Published by Flatiron Books on March 7, 2017
Cover image and synopsis from Goodreads:
The last victims of an infamous serial killer on death row may be the ones he didn't kill. Seven years ago, Detective Paul Hoskins and his larger-than-life partner solved one of the biggest serial murder cases of the decade. They dug up 33 bodies in a crawl space belonging to the beloved Jacky Seever, a pillar of the community and a successful businessman. Sammie Peterson was the lead reporter on the case. Her byline was on the front page of the newspaper every day. Seever’s wife, Gloria, claimed to be as surprised as everyone else.
Today, Hoskins has been banished to cold cases, Sammie is selling make-up at the mall, and Gloria is trying to navigate a world where she can’t escape condemnation. And Seever? He’s watching the show.
But when a series of new murders occur, and the victims are all somehow connected to Seever, Gloria is once again thrust into the spotlight, while Hoskins and Sammie realize this may be their chance to get their lives back, even if it means forfeiting their humanity in the process.
I’ve said it a lot lately, but I’ve been on a mega mystery/thriller streak this year with my reading. And What You Don’t Know is a book that I’d heard a lot about, including that it was dark and gripping. Having read it in one day, I have to agree!
I love that this story starts off at what would typically be the end of a book like this, with bodies uncovered and a serial killer arrested, and convicted. But then we fast forward a few years, following three different people (one of the detectives who arrested the killer but now works in the basement; a reporter who no longer writes for the paper; and the killer’s seemingly oblivious wife) as the killer’s execution date approaches, and eerily similar murders begin to occur, which seem to be inextricably linked to the killer behind bars.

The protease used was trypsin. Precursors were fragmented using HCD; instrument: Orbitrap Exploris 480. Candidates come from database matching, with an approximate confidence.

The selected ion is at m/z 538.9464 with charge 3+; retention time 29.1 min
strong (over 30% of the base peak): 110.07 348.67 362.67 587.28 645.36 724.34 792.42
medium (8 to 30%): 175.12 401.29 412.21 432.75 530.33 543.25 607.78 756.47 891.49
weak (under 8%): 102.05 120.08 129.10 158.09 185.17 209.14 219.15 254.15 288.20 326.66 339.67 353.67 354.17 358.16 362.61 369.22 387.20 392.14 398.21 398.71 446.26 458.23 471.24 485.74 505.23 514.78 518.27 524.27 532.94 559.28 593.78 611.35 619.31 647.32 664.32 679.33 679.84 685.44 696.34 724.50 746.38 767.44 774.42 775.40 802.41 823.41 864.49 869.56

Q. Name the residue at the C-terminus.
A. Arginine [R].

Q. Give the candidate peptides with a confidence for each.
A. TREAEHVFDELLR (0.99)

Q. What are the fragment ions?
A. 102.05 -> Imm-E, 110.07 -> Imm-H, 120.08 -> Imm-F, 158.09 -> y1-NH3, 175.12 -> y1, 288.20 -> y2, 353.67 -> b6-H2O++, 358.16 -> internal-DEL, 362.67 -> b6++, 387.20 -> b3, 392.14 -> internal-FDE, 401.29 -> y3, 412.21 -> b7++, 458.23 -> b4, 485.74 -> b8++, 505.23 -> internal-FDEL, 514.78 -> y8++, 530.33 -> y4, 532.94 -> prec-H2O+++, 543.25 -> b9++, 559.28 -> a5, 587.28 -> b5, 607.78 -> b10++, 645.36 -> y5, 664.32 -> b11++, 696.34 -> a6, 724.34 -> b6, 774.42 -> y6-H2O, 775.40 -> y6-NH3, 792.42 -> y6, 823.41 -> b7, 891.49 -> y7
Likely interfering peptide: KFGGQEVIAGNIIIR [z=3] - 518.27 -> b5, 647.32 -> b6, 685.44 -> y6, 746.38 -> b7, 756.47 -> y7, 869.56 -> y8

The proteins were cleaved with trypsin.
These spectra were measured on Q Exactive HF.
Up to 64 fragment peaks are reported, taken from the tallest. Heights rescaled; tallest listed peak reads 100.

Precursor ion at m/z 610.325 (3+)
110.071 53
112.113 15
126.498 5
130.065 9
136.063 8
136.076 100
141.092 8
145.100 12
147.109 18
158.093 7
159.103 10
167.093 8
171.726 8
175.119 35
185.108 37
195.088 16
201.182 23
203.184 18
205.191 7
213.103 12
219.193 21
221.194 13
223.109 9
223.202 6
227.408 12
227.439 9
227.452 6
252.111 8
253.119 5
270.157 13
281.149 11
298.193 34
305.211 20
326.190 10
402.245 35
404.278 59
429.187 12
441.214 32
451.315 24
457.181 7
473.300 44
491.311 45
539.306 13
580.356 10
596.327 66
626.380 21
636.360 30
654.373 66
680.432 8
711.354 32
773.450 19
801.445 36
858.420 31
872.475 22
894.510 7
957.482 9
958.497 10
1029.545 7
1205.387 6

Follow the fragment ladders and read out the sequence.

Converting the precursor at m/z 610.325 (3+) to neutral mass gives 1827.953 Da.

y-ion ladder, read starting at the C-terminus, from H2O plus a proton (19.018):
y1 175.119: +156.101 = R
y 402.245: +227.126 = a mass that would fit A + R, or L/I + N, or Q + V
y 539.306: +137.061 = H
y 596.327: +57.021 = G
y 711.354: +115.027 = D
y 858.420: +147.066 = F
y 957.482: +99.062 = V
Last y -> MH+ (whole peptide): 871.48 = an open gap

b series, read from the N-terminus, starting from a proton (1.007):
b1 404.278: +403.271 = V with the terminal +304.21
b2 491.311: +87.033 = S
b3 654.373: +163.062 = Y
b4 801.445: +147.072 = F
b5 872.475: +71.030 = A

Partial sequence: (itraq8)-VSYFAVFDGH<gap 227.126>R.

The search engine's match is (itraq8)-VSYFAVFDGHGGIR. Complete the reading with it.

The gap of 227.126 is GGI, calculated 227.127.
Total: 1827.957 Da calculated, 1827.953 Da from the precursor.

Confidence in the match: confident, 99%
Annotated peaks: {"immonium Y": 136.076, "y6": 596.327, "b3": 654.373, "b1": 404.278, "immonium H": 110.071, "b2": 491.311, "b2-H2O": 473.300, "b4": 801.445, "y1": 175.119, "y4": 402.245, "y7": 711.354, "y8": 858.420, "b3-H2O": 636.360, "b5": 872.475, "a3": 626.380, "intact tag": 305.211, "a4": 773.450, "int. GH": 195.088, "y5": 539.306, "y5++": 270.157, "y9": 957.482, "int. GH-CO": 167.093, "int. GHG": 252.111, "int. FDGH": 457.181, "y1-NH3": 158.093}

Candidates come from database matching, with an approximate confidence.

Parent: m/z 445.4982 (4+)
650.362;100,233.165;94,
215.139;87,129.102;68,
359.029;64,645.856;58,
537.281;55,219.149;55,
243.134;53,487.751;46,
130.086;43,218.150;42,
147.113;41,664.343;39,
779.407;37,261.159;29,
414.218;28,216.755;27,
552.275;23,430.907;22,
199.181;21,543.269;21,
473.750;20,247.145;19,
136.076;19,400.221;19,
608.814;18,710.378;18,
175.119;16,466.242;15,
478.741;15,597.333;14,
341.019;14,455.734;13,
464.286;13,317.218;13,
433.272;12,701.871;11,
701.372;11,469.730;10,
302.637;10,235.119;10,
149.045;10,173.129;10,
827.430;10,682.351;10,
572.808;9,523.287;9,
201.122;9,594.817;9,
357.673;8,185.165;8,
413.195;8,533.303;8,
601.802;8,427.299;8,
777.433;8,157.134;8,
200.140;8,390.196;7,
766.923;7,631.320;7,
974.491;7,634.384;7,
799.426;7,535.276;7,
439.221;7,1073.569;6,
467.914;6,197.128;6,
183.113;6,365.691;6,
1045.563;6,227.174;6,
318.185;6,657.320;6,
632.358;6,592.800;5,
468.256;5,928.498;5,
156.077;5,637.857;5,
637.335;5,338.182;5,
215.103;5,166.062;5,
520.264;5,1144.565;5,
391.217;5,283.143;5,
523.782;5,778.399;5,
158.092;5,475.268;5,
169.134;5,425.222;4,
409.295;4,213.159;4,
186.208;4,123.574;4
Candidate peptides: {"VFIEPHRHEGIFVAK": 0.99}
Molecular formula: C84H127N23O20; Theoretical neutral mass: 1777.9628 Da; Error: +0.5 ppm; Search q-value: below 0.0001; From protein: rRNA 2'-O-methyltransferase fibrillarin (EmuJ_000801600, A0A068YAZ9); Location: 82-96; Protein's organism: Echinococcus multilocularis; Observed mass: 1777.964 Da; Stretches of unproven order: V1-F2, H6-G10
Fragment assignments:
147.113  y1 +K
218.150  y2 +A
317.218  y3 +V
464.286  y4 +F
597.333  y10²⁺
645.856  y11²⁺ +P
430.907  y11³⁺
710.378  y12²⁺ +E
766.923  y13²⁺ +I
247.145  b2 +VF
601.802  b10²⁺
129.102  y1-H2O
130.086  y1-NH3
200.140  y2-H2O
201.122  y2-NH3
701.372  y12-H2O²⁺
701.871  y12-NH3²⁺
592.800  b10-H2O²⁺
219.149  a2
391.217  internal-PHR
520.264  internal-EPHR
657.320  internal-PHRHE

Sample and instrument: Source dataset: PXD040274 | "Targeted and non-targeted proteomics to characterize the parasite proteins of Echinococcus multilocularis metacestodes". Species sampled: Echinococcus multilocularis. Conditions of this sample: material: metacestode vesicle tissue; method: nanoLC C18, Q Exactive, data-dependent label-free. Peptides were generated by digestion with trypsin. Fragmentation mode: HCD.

This is a mystery (although it was pretty clear to me who the culprit was – but there are some good red herrings thrown in), but it was also a gripping character study. Everyone involved in the case has changed in the years since, and some not for the better. It was such an interesting look at what happens to people after a case is broken and an arrest is made – what happens to the detectives who, to investigate and arrest a killer, need to become uncomfortably close to one? What happens to the reporters who make their careers by writing about the grisly details? What happens to those closest to the killer, who profess not to know anything despite the public’s insistence to the contrary?
This is really great. And it’s JoAnn Chaney’s debut! I am definitely looking forward to what she writes next. Highly recommended!